As a commercial operation with fixed monthly operating costs, 2020 has been a very difficult financial year for us, with only minimal revenue streams due to the cancellation of this year’s event.
As part of our grant application, the Culture Recovery Fund Heritage team asked us to explain what would happen if the Great Dorset Steam Fair was no longer able to operate viably. In frank terms, moving forwards, no event would mean no income and left unchecked this would inevitably lead to future loss of sustainability. If we were no longer able to operate viably, then the annual Great Dorset Steam Fair event would cease to exist, ending 51 years of an extraordinary worldwide heritage attraction. The effect of closure would be felt far and wide throughout the steam heritage, vintage vehicle and country craft fraternities, not only here in the UK but across the world.
The Great Dorset Steam Fair (as The National Heritage Show) is unquestionably the keystone event which showcases Great Britain’s rich industrial, rural and leisure history and as the 21st century progresses, this cannot be emphasized enough. Being widely recognised as the World’s leading steam heritage and vintage vehicle event, it’s loss in the heritage events calendar would seriously endanger the future scale of the Nation’s steam heritage and historic motor vehicle preservation movement and the skills and crafts which accompanies it.
The event is, in effect, the largest working/living museum of its type in the world, inspiring and educating a whole new generation and attracting huge numbers of visitors each year into the local area.
The Great Dorset Steam Fair also has a significant positive impact on the local economy and on tourism; for accommodation providers (hotels, B&Bs and campsites), pubs and restaurants, shops and the vast array of local contractors, local staff and local volunteers who make the event happen.
We are therefore extremely humbled to have been awarded this grant which will help us through what would have been a very difficult winter and I cannot thank the Culture Recovery Fund for Heritage team enough for their fantastic support. We can now work tirelessly with our exhibitors, traders, contractors, the statutory authorities, emergency Services and partner agencies towards delivering a safe and successful event in 2021 for our visitors (statutory and Coronavirus restrictions permitting).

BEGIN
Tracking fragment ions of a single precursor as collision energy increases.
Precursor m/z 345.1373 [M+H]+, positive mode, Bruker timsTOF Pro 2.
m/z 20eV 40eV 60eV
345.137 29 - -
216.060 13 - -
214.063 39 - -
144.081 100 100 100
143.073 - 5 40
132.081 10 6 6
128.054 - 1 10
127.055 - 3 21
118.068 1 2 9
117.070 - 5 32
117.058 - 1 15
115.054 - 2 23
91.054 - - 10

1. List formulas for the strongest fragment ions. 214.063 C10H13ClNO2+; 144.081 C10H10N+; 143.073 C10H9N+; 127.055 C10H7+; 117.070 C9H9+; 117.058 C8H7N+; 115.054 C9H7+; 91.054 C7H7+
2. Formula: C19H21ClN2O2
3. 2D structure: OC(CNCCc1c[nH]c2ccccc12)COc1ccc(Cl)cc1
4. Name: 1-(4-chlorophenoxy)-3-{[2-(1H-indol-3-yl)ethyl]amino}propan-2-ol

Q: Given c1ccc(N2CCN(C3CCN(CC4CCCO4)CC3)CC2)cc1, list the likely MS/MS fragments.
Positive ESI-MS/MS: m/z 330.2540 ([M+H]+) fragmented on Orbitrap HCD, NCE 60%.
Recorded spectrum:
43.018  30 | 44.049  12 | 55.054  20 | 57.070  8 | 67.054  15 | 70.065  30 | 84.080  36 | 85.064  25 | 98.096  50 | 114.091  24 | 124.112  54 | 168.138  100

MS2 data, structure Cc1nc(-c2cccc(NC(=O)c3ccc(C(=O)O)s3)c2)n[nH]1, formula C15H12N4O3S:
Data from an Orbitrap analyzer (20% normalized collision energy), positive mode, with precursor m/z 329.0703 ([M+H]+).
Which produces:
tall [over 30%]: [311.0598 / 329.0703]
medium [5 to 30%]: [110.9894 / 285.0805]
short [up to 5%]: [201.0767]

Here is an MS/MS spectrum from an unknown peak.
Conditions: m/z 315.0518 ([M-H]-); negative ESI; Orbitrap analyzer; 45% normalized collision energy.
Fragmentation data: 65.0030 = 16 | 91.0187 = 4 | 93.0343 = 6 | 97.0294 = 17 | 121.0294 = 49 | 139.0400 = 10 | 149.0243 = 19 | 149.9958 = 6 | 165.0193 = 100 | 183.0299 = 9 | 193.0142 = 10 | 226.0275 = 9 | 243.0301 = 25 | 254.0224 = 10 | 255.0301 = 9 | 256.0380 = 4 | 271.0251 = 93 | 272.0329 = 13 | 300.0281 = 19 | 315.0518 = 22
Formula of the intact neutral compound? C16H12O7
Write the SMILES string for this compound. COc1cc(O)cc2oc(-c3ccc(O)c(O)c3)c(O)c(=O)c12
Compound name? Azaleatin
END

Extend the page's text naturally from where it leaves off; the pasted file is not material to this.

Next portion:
The importance of our show to everyone one who is involved is not lost on me or my family and its continuation for future generations is something that I take very personally, both in my professional capacity as Managing Director and on a personal level as Michaels Son, as a father myself and as a grandfather.
We stand united with #HereForCulture, Heritage Fund UK, Historic England. Stay safe, follow covid secure guidelines and if safe to do so visit your local heritage sites, catch a film, play or concert, book those tickets, go explore your local museums, support as much virtually as you can. Our industry needs you more than ever before, we are in this together, we are here for culture.”
Duncan Wilson, Historic England’s Chief Executive said:
“It is heartening to see grants, both large and small, from the Government’s Culture Recovery Fund helping heritage sites and organisations across the country which have been hit hard by the effects of Covid-19. These grants range from giving skilled craft workers the chance to keep their trades alive to helping heritage organisations pay the bills, and to kick-starting repair works at our best-loved historic sites. The funding is an essential lifeline for our heritage and the people who work tirelessly to conserve it for us all, so that we can hand it on to future generations.”
Ros Kerslake, Chief Executive of the National Lottery Heritage Fund said:
“It is absolutely right that investing in heritage should be a priority during this crisis and this support by Government is crucial. Heritage creates jobs and economic prosperity, is a major driver for tourism and makes our towns, cities, and rural areas better places to live. All of this is so important for our wellbeing and will be particularly vital when we start to emerge from this incredibly difficult time. “Our heritage is still facing a perilous future – we are not out of the woods yet. But this hugely welcome funding from Government, and the money we continue to invest from the National Lottery, has undoubtedly stopped heritage and the organisations that care for it being permanently lost.”
Kate Mavor, Chief Executive of English Heritage, said:
“This support for our nation’s heritage is fantastic news. Over the last few months, our teams have been working hard to welcome visitors back safely to the great castles, stone circles, abbeys and historic houses in our care. This funding will help us invest to safeguard the historic fabric of these much-loved places, which everyone can learn from and enjoy.”